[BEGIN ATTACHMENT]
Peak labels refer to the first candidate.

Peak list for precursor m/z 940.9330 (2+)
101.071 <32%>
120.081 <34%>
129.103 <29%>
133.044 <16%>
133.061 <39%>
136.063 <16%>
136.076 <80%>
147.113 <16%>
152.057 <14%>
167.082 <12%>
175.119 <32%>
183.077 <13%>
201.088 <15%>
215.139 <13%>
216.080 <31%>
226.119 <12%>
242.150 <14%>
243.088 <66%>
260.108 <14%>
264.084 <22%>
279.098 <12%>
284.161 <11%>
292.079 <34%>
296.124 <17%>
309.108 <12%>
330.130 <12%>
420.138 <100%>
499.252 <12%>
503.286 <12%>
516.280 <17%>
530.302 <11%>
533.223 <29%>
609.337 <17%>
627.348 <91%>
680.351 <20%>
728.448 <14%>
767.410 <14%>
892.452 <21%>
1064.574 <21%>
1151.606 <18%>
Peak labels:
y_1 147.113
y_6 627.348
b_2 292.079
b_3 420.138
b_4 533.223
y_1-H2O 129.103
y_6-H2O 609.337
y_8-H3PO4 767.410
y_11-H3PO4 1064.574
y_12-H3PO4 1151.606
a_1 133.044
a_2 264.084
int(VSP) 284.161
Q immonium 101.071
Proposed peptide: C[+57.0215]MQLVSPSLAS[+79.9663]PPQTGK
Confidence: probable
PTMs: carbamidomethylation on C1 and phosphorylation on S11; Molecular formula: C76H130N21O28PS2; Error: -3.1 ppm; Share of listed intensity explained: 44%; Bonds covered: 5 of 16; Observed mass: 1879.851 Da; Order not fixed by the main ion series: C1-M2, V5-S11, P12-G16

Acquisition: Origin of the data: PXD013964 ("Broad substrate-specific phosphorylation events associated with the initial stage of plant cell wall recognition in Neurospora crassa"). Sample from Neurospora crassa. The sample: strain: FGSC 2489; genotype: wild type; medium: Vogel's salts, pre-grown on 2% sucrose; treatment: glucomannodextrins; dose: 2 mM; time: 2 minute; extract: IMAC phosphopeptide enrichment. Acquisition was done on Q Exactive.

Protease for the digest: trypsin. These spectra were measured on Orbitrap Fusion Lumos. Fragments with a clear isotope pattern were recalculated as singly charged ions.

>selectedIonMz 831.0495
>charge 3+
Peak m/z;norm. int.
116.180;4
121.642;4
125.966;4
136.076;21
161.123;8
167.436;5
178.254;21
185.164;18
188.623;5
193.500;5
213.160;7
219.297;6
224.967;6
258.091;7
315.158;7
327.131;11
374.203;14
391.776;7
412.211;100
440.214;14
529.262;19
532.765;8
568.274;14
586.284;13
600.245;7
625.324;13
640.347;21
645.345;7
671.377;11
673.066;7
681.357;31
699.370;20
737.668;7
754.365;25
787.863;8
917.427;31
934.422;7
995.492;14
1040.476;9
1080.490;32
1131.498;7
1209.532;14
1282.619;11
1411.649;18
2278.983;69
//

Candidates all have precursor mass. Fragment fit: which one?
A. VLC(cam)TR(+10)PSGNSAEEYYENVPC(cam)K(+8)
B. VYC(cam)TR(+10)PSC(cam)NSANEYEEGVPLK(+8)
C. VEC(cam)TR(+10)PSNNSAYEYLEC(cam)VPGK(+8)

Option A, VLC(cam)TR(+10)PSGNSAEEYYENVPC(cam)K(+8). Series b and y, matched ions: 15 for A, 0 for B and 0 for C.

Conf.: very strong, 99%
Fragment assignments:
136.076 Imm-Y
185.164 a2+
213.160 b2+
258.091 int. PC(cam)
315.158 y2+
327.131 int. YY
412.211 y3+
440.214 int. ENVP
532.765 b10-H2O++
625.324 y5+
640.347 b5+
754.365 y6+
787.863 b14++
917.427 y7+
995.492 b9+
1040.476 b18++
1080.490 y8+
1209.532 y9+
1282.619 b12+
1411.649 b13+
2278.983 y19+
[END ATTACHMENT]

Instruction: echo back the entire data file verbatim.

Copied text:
Peak labels refer to the first candidate.

Peak list for precursor m/z 940.9330 (2+)
101.071 <32%>
120.081 <34%>
129.103 <29%>
133.044 <16%>
133.061 <39%>
136.063 <16%>
136.076 <80%>
147.113 <16%>
152.057 <14%>
167.082 <12%>
175.119 <32%>
183.077 <13%>
201.088 <15%>
215.139 <13%>
216.080 <31%>
226.119 <12%>
242.150 <14%>
243.088 <66%>
260.108 <14%>
264.084 <22%>
279.098 <12%>
284.161 <11%>
292.079 <34%>
296.124 <17%>
309.108 <12%>
330.130 <12%>
420.138 <100%>
499.252 <12%>
503.286 <12%>
516.280 <17%>
530.302 <11%>
533.223 <29%>
609.337 <17%>
627.348 <91%>
680.351 <20%>
728.448 <14%>
767.410 <14%>
892.452 <21%>
1064.574 <21%>
1151.606 <18%>
Peak labels:
y_1 147.113
y_6 627.348
b_2 292.079
b_3 420.138
b_4 533.223
y_1-H2O 129.103
y_6-H2O 609.337
y_8-H3PO4 767.410
y_11-H3PO4 1064.574
y_12-H3PO4 1151.606
a_1 133.044
a_2 264.084
int(VSP) 284.161
Q immonium 101.071
Proposed peptide: C[+57.0215]MQLVSPSLAS[+79.9663]PPQTGK
Confidence: probable
PTMs: carbamidomethylation on C1 and phosphorylation on S11; Molecular formula: C76H130N21O28PS2; Error: -3.1 ppm; Share of listed intensity explained: 44%; Bonds covered: 5 of 16; Observed mass: 1879.851 Da; Order not fixed by the main ion series: C1-M2, V5-S11, P12-G16

Acquisition: Origin of the data: PXD013964 ("Broad substrate-specific phosphorylation events associated with the initial stage of plant cell wall recognition in Neurospora crassa"). Sample from Neurospora crassa. The sample: strain: FGSC 2489; genotype: wild type; medium: Vogel's salts, pre-grown on 2% sucrose; treatment: glucomannodextrins; dose: 2 mM; time: 2 minute; extract: IMAC phosphopeptide enrichment. Acquisition was done on Q Exactive.

Protease for the digest: trypsin. These spectra were measured on Orbitrap Fusion Lumos. Fragments with a clear isotope pattern were recalculated as singly charged ions.

>selectedIonMz 831.0495
>charge 3+
Peak m/z;norm. int.
116.180;4
121.642;4
125.966;4
136.076;21
161.123;8
167.436;5
178.254;21
185.164;18
188.623;5
193.500;5
213.160;7
219.297;6
224.967;6
258.091;7
315.158;7
327.131;11
374.203;14
391.776;7
412.211;100
440.214;14
529.262;19
532.765;8
568.274;14
586.284;13
600.245;7
625.324;13
640.347;21
645.345;7
671.377;11
673.066;7
681.357;31
699.370;20
737.668;7
754.365;25
787.863;8
917.427;31
934.422;7
995.492;14
1040.476;9
1080.490;32
1131.498;7
1209.532;14
1282.619;11
1411.649;18
2278.983;69
//

Candidates all have precursor mass. Fragment fit: which one?
A. VLC(cam)TR(+10)PSGNSAEEYYENVPC(cam)K(+8)
B. VYC(cam)TR(+10)PSC(cam)NSANEYEEGVPLK(+8)
C. VEC(cam)TR(+10)PSNNSAYEYLEC(cam)VPGK(+8)

Option A, VLC(cam)TR(+10)PSGNSAEEYYENVPC(cam)K(+8). Series b and y, matched ions: 15 for A, 0 for B and 0 for C.

Conf.: very strong, 99%
Fragment assignments:
136.076 Imm-Y
185.164 a2+
213.160 b2+
258.091 int. PC(cam)
315.158 y2+
327.131 int. YY
412.211 y3+
440.214 int. ENVP
532.765 b10-H2O++
625.324 y5+
640.347 b5+
754.365 y6+
787.863 b14++
917.427 y7+
995.492 b9+
1040.476 b18++
1080.490 y8+
1209.532 y9+
1282.619 b12+
1411.649 b13+
2278.983 y19+